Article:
There is a story told about the saintly Rabbi Nosson Tzvi Finkel, also known as the Alter (The Old One) of Slobodka (1849-1927), whose students at the famed Slobodka Yeshiva in Lithuania eventually became some of the most important leaders of Torah Judaism in the United States and throughout the world. There was a certain priest in the town that – although he had never actively harmed any Jews – was notoriously anti-Semitic and one day word spread that he had died. The students of the Yeshiva excitedly rushed in to tell the news to R. Nosson Tzvi. Much to their surprise, he sadly shook his head and said in Yiddish, Oy, Nebach (Oy, what a shame). The students, to say the least, were quite surprised by his reaction. “Rebbe,” they said, “This man hated Jews, why would you say Nebach?” The Alter, who almost never raised his voice but with a sharp look could make one’s blood run cold, stared intensely at his students, “You start off by celebrating the death of an anti-Semitic priest, in the end you’ll celebrate when your next door neighbor dies, because he offended you in some petty way.”
Although I certainly had no intention of celebrating the recent death of Christopher Hitchens, I was inclined to write a rather nasty, biting obituary with a nasty, biting title, but I remembered this story and decided against it. I can’t say with absolute certainty that Hitchens deserves such consideration, though. He did not exhibit much consideration when ripping into those whom he chose to excoriate. Even one of his admirers admitted that he had a tendency to “bully” and “shout down” his opponents, rather than stick to the high road and win on pure reason and logic. His book about Mother Teresa was obscenely entitled The Missionary Position: Mother Teresa in Theory and Practice. When asked about the title, Hitchens replied, “It was either that or Sacred Cow, and I thought that Sacred Cow was in bad taste.” How clever, Mr. Hitchens, how clever…and how gratuitously coarse and foul.
His antipathy towards religion in general and Judaism in particular bordered on the pathological. How else does one explain his comparison of Jewish ritual circumcision to the abhorrent practice of female genital mutilation that is practiced in Africa and parts of the Arab and Muslim world? How else does one explain his implicit accusation that there is a component of sexual molestation in the bris ceremony? How else does one explain his glib declaration that “Orthodox Jews conduct congress by means of a hole in the sheet?” Ten minutes of research would have revealed that this is an utter lie; ten minutes of research he obviously never bothered doing. On the other hand, perhaps we should be thankful he did not accuse us of murdering Christian children to use their blood in baking matzos for Passover. Enough! I’m starting to work myself up into that nasty article I promised I would not write. For a more comprehensive treatment of the egregious errors in his writings please see the first chapter of my book which can be viewed on my website, and my article entitled “Christopher Hitchens: The Elmer Gantry of Modern Atheism.”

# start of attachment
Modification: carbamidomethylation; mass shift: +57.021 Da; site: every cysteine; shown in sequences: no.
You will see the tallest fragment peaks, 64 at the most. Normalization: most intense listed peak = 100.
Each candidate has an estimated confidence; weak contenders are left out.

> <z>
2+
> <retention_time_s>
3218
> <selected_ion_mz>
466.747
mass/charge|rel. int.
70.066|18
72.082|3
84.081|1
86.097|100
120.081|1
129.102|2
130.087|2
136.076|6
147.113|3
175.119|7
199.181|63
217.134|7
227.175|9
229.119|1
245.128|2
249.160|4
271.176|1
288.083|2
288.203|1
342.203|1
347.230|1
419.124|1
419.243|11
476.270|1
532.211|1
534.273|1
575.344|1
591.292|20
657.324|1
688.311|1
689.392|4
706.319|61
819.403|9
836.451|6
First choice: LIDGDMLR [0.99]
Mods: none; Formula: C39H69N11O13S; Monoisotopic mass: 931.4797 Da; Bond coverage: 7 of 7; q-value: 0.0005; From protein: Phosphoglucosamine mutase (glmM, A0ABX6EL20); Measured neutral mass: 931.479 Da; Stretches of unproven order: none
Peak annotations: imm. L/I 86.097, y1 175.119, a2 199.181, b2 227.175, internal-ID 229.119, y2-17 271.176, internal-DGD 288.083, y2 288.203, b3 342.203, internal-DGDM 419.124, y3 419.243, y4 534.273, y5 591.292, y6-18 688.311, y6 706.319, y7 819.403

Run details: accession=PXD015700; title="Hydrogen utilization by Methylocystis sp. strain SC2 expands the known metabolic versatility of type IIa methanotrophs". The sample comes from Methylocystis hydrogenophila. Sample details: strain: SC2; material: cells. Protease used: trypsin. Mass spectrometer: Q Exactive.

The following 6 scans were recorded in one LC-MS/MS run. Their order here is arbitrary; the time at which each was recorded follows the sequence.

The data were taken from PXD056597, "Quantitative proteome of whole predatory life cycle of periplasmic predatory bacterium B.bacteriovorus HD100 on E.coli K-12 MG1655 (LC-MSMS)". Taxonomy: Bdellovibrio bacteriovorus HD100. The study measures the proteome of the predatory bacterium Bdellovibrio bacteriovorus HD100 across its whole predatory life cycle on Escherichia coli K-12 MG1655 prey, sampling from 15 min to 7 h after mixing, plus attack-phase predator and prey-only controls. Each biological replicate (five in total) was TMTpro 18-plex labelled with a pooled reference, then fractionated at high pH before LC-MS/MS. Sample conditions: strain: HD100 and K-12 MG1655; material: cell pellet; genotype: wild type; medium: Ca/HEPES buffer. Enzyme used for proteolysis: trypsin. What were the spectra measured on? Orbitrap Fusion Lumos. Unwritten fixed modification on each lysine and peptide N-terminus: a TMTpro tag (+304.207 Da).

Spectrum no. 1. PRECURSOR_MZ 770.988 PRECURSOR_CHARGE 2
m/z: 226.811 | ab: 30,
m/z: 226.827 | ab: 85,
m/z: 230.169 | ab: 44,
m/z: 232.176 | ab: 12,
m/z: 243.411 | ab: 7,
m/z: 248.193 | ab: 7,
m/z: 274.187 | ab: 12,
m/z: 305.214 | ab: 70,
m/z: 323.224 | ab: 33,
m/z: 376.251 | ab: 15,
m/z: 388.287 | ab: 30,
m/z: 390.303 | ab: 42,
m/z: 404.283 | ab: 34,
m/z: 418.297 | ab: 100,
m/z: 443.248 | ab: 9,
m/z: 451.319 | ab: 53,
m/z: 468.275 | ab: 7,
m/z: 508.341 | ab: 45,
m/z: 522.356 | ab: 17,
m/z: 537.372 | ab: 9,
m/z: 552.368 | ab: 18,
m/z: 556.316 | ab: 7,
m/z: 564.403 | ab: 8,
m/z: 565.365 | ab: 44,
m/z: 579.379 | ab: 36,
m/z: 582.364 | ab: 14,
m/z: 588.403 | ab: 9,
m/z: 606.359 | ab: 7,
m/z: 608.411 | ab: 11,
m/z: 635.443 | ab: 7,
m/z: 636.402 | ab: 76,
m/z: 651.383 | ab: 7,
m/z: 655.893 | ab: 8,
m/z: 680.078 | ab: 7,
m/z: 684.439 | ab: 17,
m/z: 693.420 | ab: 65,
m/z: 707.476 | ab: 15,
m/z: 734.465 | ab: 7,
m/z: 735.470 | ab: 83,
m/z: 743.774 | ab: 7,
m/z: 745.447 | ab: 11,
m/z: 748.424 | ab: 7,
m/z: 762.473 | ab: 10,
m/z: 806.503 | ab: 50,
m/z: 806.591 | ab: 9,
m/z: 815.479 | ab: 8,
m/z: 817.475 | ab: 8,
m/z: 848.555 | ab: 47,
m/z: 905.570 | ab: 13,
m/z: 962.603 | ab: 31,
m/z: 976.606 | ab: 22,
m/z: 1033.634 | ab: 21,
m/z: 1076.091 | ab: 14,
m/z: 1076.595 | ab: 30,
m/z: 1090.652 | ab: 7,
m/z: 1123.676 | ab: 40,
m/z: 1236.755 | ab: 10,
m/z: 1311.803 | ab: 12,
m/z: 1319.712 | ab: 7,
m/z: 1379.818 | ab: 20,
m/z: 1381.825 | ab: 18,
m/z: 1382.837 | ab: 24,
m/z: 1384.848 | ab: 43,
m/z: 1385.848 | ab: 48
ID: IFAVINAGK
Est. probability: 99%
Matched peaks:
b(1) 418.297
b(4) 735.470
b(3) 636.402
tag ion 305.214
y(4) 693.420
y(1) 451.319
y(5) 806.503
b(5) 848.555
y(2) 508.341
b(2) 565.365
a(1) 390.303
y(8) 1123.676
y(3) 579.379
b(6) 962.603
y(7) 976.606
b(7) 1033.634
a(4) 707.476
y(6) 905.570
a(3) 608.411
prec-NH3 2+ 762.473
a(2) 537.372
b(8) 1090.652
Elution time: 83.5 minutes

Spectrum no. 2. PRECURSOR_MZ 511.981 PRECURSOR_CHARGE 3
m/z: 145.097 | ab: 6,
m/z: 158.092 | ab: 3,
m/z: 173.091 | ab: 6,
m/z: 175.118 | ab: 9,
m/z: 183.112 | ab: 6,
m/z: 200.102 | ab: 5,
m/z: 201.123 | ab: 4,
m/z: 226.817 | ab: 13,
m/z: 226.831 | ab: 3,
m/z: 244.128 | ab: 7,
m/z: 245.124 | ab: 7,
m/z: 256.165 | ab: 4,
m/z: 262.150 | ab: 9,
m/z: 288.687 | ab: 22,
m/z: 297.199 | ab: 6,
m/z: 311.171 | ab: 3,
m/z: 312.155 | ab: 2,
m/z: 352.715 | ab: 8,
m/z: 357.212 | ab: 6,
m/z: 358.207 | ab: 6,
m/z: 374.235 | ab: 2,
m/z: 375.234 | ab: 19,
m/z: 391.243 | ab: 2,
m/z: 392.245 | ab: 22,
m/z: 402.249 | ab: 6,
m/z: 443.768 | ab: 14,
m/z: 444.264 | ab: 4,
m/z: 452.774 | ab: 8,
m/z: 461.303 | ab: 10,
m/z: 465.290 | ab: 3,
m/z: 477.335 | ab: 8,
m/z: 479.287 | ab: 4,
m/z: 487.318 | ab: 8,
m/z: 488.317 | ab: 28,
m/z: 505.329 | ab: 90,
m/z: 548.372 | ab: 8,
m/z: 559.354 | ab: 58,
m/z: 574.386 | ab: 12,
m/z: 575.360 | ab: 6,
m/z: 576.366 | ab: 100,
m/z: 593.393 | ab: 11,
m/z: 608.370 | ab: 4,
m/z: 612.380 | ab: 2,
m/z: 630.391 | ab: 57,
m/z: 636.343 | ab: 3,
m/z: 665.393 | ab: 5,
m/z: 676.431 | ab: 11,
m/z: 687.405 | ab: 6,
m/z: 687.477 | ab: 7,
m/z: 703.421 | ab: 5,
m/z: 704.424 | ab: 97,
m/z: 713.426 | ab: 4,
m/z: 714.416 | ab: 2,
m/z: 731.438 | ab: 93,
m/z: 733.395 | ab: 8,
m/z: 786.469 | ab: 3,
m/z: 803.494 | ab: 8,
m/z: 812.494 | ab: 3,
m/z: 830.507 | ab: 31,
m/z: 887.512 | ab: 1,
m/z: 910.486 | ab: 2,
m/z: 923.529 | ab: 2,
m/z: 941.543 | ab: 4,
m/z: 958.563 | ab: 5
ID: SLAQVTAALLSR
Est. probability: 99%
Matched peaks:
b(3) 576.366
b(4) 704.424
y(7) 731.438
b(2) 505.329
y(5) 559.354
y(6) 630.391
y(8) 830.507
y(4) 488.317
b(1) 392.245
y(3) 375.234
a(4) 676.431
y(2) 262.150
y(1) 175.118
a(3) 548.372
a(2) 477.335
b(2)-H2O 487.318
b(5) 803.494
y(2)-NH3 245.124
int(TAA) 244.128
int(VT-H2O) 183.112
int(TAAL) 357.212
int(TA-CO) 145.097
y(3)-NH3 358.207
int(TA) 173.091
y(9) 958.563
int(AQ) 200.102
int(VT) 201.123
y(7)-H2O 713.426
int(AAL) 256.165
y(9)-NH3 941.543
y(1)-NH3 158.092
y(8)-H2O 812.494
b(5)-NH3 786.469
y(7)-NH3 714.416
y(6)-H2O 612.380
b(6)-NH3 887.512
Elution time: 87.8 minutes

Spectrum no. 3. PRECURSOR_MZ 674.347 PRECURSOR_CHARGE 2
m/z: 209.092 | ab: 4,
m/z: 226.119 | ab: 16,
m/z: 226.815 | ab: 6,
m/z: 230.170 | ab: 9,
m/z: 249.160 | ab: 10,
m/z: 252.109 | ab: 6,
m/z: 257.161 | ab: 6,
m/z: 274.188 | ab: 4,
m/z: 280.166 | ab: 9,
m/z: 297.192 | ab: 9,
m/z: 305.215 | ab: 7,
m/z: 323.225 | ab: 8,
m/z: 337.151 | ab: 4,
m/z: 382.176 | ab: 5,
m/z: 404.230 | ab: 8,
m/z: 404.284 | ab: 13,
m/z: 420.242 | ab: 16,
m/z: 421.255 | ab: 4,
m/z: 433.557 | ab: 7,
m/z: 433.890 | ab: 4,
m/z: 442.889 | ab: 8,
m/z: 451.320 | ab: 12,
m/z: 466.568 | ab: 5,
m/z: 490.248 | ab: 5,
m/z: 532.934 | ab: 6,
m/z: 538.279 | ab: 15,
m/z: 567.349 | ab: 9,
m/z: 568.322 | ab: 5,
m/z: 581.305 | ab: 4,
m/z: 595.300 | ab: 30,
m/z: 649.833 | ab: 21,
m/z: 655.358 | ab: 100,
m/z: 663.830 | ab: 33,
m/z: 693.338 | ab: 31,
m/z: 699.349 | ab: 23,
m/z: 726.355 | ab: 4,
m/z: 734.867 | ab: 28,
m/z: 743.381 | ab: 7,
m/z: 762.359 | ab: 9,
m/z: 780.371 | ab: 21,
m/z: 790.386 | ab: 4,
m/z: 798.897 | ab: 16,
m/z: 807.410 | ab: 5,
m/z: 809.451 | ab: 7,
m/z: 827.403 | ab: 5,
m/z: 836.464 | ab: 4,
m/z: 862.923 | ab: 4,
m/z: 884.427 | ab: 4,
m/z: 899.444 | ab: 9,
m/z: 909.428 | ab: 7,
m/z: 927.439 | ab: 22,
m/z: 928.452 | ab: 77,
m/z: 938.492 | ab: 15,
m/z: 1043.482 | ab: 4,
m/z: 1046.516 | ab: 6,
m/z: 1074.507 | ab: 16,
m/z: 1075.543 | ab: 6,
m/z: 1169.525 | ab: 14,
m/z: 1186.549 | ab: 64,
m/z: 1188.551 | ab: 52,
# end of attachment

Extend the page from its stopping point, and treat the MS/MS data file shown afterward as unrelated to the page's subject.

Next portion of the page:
Despite all of the above, I can’t help but admit that he had a charm, charisma, and an eminent likeability about him. After imbibing a forcefully administered dose of self-reflection, what finally came to mind was a passage from Ulysses S. Grant’s account of Robert E. Lee’s surrender at Appomattox:
“I felt like anything rather than rejoicing at the downfall of a foe who had fought so long and valiantly, and had suffered so much for a cause, though that cause was, I believe, one of the worst for which a people ever fought, and one for which there was the least excuse.”
Christopher Hitchens – 1949-2011, journalist, author, and Jewish atheist: While an undeniably gifted, passionate, and extraordinarily talented individual, he devoted that talent and passion to a cause that I believe was “one of the worst for which a people ever fought, and one for which there was the least excuse.”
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